Are we close to the point of seeing CDs disappear entirely? Could that happen? Hey, listen: Vinyl's almost disappeared. 78's disappeared. I'm not a soothsayer, and I can't really say if people are going to give up on the physical side of intellectual property.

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Mike Mettler Posted: Jun 04, 2008 0 comments

Tell me about Guitar Hero: Aerosmith (RedOctane/Activision). What a coup to be the first band to have the entire game dedicated to the arc of your career.When I saw my son Roman playing Guitar Hero a few years ago, I was blown away.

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Mike Mettler Posted: Jul 09, 2014 0 comments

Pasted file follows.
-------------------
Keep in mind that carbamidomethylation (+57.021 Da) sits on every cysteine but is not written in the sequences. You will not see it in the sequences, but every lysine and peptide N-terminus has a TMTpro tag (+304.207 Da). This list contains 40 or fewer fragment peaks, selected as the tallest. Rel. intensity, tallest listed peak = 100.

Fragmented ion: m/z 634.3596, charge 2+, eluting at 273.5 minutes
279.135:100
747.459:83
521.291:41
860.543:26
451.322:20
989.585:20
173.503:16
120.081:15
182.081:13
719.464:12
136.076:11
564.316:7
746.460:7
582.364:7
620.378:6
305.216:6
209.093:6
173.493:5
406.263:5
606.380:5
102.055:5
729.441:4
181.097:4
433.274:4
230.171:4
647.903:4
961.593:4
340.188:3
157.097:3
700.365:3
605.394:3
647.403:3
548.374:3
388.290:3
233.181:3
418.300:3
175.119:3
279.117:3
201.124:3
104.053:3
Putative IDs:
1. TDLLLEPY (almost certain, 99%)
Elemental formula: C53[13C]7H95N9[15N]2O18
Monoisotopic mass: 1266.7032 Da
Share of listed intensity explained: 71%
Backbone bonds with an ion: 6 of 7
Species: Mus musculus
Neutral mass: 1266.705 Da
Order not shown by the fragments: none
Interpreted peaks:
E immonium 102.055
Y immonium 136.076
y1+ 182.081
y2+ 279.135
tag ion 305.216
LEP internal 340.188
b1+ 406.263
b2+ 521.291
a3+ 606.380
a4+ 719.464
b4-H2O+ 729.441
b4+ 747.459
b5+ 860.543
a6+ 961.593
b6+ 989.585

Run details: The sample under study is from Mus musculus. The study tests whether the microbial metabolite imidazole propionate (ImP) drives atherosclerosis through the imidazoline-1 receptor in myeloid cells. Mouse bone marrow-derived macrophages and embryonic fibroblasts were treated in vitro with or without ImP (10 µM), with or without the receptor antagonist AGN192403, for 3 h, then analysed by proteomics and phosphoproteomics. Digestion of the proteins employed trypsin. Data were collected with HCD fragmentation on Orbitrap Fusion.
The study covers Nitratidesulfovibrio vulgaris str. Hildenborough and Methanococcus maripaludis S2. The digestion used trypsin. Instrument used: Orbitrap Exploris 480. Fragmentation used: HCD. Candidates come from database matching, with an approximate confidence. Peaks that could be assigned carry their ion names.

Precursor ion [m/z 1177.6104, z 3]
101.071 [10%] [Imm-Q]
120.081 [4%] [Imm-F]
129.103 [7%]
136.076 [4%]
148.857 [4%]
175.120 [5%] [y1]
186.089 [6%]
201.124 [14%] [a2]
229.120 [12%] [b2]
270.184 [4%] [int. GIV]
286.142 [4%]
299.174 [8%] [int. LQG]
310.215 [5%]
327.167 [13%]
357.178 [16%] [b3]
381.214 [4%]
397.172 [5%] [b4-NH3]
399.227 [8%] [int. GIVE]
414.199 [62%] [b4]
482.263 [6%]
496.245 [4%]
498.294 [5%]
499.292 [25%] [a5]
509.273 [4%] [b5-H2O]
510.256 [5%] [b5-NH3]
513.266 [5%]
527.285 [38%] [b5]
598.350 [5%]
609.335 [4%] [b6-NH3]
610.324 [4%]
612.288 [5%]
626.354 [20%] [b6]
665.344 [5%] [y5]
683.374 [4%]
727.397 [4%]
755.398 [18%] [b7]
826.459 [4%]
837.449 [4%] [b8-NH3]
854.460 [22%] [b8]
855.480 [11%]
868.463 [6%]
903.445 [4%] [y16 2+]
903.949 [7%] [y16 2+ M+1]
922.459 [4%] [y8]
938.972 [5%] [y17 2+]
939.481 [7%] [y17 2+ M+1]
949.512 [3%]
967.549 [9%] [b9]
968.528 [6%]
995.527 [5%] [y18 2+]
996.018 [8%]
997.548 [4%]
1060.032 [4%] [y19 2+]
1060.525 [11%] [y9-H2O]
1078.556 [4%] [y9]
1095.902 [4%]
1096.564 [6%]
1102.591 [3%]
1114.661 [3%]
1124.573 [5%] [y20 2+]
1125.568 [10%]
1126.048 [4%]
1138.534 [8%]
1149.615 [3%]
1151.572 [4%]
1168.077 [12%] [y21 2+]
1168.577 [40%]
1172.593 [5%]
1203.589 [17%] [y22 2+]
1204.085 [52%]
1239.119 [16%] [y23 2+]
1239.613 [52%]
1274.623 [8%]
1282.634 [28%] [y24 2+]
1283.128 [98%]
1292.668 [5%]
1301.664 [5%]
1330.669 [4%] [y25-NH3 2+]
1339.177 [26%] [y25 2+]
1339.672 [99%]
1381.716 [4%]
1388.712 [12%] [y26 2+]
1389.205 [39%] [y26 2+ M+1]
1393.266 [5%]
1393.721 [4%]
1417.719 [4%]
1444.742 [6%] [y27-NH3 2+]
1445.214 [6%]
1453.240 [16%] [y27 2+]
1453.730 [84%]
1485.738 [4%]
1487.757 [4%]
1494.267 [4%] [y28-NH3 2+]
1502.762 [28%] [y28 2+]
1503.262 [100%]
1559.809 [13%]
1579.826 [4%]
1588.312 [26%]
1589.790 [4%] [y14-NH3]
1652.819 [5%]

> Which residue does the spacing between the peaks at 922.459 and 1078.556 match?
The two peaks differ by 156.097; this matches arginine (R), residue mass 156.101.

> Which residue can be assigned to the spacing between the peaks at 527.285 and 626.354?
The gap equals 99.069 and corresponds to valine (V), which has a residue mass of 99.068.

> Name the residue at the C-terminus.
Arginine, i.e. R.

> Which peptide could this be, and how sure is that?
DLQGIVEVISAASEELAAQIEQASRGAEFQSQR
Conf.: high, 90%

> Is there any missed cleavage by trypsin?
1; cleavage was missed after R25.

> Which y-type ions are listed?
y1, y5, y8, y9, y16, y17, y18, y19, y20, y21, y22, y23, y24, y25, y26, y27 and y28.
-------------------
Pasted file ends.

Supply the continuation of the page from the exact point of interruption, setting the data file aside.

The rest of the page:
“We don’t want to shut the door, we want to open it.” John Hiatt has just described the up-close and personal vibe that’s spread all across his new album Terms of My Surrender, out July 15 on New West. Surrender was cut live with Hiatt and his bandmates ensconced around each other in Studio G in Nashville, and the intimacy is intrinsic to every note. Stomps, claps, and a taut kick drum set the tone at the outset of “Long Time Comin’,” as Hiatt murmurs, “Mmm-hmm, let me see” before he begins strumming his acoustic guitar to lock into the groove. And the über-deep, practically resigned breath he takes before diving into the starkly personal “Nothin’ I Love” just adds to Surrender‘s core honesty. Hiatt, 61, and I recently got down to jawing about knowing when a final master sounds right, how he consistently fails at properly sequencing his records, and trying to convince his dad that stereo was a cool thing. Says the masterful singer/songwriter about Surrender, “The goal was to make it feel like we were all together on the back porch.” Pull up a chair and join the unbroken circle.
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Mike Mettler Posted: Mar 12, 2015 1 comments